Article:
As has been the case in many states, the gaming industry is an easy target for restrictions that are particularly burdensome. Massachusetts is far from the only state to force unnecessary restrictions on casinos but they’re one of the worst. In November as case counts started to surge Baker demanded that all ‘non-essential businesses’ including casinos close at 9:30 PM. Of the many downright imbecilic COVID-19 restrictions foisted by governments on citizens the ‘nightly curfew’ might be the least effective and most absurd. Viruses **cannot tell time** and thus when it comes to transmission risk there’s no difference in being in a business at 9 PM than at 10 PM.

Unfortunately, casinos don’t have much recourse other than to go along with the charade. Even in Nevada–where the economy of the state is driven by gaming–casinos have to ‘grin and bear it’ more often than not. In a state like Massachusetts where gaming licenses are limited so as to make them political bargaining chips dissent could be fatal from a business standpoint. For that reason, companies usually issue press releases that they’ll comply out of interest of the public well being or whatever. It’s not like they can say that they don’t want to get strong armed out of a gaming license for having the temerity to question the king…er…the governor’s infinite ‘wisdom’.


Never mind the fact that business curfews (or curfews in general for that matter) don’t really do anything against a microorganism without any time telling ability. Don’t think of bringing up that curfews might actually do more harm than good by undermining one of the mitigating steps that actually *does* work–social distancing. As REASON Magazine observed earlier in our current national crisis business curfews are a bad idea that doesn’t really do anything to slow the spread of coronavirus. This is what they concluded back when California Governor Gavin Newsom tried to close beaches based on what I’m sure was sound deliberative process with input from plenty of highly respected medical and public health experts. Or not…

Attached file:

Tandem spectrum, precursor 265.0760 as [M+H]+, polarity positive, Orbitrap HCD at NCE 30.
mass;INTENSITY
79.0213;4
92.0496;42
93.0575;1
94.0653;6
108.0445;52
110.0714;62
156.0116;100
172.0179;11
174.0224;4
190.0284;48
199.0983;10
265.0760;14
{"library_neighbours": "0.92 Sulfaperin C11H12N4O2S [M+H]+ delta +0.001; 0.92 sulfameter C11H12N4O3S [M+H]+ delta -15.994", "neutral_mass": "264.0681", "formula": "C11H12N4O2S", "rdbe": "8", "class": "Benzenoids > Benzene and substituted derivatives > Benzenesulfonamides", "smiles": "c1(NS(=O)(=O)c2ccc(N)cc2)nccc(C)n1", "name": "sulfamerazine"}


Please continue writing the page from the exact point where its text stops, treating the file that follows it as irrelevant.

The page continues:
Business curfews amount mostly to an attempt to “do something,” even if that something flouts science and common sense. Brown and Bullock aren’t alone in that. Gov. Gavin Newsom shuttered beaches in Orange County, California, for instance, after some photos seemed to show the area crawling with sun-drunk beachgoers. That decision contradicts the wealth of infectious disease experts who say that such outdoor spaces are adequately safe—and beneficial to our mental health—if social distancing guidelines are enforced. 

In response to yet another senseless COVID-19 curfew in another part of the country, REASON Magazine made the obvious point that forcing businesses to close early simply compresses the commercial day. This has the effect of forcing more people into a business in a shorter span of time which means more people inside in close quarters. Thus it is not just an ineffective bit of ‘health theater’ but instead has the serious negative externality of undermining social distancing which is something that actually can make a difference in COVID-19 transmission:

Compressing the commercial day will mean more people shopping together in close quarters. The smart play until now among germaphobes has been hitting up the local Rite Aid in the wee small hours. Mayors, county executives, and governors are increasingly foreclosing that option.